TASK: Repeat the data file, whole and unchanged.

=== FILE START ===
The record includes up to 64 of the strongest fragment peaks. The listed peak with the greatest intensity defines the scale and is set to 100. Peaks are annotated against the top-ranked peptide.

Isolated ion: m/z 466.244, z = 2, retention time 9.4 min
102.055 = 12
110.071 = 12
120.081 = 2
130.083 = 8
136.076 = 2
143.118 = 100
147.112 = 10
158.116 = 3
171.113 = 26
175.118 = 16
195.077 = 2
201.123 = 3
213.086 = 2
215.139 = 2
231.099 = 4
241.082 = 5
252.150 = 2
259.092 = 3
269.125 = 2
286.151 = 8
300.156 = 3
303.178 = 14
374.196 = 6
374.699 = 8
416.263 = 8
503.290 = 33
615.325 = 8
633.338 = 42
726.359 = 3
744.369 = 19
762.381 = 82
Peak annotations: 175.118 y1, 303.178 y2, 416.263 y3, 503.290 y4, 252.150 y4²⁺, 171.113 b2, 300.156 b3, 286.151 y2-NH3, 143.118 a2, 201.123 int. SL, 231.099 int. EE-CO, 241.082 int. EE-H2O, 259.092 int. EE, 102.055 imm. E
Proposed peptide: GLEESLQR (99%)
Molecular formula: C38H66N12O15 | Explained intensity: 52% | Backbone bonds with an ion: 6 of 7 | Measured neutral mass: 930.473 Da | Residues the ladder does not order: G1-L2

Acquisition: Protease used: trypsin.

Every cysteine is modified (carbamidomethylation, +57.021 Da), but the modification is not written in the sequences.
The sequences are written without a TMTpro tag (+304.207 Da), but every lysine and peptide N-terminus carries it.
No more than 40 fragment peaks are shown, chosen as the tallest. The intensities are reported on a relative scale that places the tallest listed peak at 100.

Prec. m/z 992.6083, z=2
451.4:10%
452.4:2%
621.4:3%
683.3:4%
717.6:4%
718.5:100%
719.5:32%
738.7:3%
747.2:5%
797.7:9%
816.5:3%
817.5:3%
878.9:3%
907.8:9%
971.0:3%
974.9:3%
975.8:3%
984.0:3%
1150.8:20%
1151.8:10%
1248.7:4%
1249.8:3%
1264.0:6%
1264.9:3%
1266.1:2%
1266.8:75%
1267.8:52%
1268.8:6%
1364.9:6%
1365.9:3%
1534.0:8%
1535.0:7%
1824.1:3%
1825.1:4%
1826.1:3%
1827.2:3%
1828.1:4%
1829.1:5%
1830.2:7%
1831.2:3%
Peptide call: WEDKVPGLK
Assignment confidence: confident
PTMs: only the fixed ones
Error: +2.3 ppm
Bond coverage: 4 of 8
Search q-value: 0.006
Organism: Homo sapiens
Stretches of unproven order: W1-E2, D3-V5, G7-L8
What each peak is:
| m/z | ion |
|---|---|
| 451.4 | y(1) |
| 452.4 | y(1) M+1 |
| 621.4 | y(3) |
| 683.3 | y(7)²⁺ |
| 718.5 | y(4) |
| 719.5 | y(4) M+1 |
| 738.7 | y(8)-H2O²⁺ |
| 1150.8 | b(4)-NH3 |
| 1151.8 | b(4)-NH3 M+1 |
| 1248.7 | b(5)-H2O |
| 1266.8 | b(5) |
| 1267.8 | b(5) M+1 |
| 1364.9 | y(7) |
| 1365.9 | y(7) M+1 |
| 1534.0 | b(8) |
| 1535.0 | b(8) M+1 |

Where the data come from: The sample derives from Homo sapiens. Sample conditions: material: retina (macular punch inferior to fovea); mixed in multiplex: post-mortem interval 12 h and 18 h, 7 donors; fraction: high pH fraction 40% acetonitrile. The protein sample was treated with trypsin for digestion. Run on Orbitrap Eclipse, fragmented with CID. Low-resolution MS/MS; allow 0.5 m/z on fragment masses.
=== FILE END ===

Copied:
The record includes up to 64 of the strongest fragment peaks. The listed peak with the greatest intensity defines the scale and is set to 100. Peaks are annotated against the top-ranked peptide.

Isolated ion: m/z 466.244, z = 2, retention time 9.4 min
102.055 = 12
110.071 = 12
120.081 = 2
130.083 = 8
136.076 = 2
143.118 = 100
147.112 = 10
158.116 = 3
171.113 = 26
175.118 = 16
195.077 = 2
201.123 = 3
213.086 = 2
215.139 = 2
231.099 = 4
241.082 = 5
252.150 = 2
259.092 = 3
269.125 = 2
286.151 = 8
300.156 = 3
303.178 = 14
374.196 = 6
374.699 = 8
416.263 = 8
503.290 = 33
615.325 = 8
633.338 = 42
726.359 = 3
744.369 = 19
762.381 = 82
Peak annotations: 175.118 y1, 303.178 y2, 416.263 y3, 503.290 y4, 252.150 y4²⁺, 171.113 b2, 300.156 b3, 286.151 y2-NH3, 143.118 a2, 201.123 int. SL, 231.099 int. EE-CO, 241.082 int. EE-H2O, 259.092 int. EE, 102.055 imm. E
Proposed peptide: GLEESLQR (99%)
Molecular formula: C38H66N12O15 | Explained intensity: 52% | Backbone bonds with an ion: 6 of 7 | Measured neutral mass: 930.473 Da | Residues the ladder does not order: G1-L2

Acquisition: Protease used: trypsin.

Every cysteine is modified (carbamidomethylation, +57.021 Da), but the modification is not written in the sequences.
The sequences are written without a TMTpro tag (+304.207 Da), but every lysine and peptide N-terminus carries it.
No more than 40 fragment peaks are shown, chosen as the tallest. The intensities are reported on a relative scale that places the tallest listed peak at 100.

Prec. m/z 992.6083, z=2
451.4:10%
452.4:2%
621.4:3%
683.3:4%
717.6:4%
718.5:100%
719.5:32%
738.7:3%
747.2:5%
797.7:9%
816.5:3%
817.5:3%
878.9:3%
907.8:9%
971.0:3%
974.9:3%
975.8:3%
984.0:3%
1150.8:20%
1151.8:10%
1248.7:4%
1249.8:3%
1264.0:6%
1264.9:3%
1266.1:2%
1266.8:75%
1267.8:52%
1268.8:6%
1364.9:6%
1365.9:3%
1534.0:8%
1535.0:7%
1824.1:3%
1825.1:4%
1826.1:3%
1827.2:3%
1828.1:4%
1829.1:5%
1830.2:7%
1831.2:3%
Peptide call: WEDKVPGLK
Assignment confidence: confident
PTMs: only the fixed ones
Error: +2.3 ppm
Bond coverage: 4 of 8
Search q-value: 0.006
Organism: Homo sapiens
Stretches of unproven order: W1-E2, D3-V5, G7-L8
What each peak is:
| m/z | ion |
|---|---|
| 451.4 | y(1) |
| 452.4 | y(1) M+1 |
| 621.4 | y(3) |
| 683.3 | y(7)²⁺ |
| 718.5 | y(4) |
| 719.5 | y(4) M+1 |
| 738.7 | y(8)-H2O²⁺ |
| 1150.8 | b(4)-NH3 |
| 1151.8 | b(4)-NH3 M+1 |
| 1248.7 | b(5)-H2O |
| 1266.8 | b(5) |
| 1267.8 | b(5) M+1 |
| 1364.9 | y(7) |
| 1365.9 | y(7) M+1 |
| 1534.0 | b(8) |
| 1535.0 | b(8) M+1 |

Where the data come from: The sample derives from Homo sapiens. Sample conditions: material: retina (macular punch inferior to fovea); mixed in multiplex: post-mortem interval 12 h and 18 h, 7 donors; fraction: high pH fraction 40% acetonitrile. The protein sample was treated with trypsin for digestion. Run on Orbitrap Eclipse, fragmented with CID. Low-resolution MS/MS; allow 0.5 m/z on fragment masses.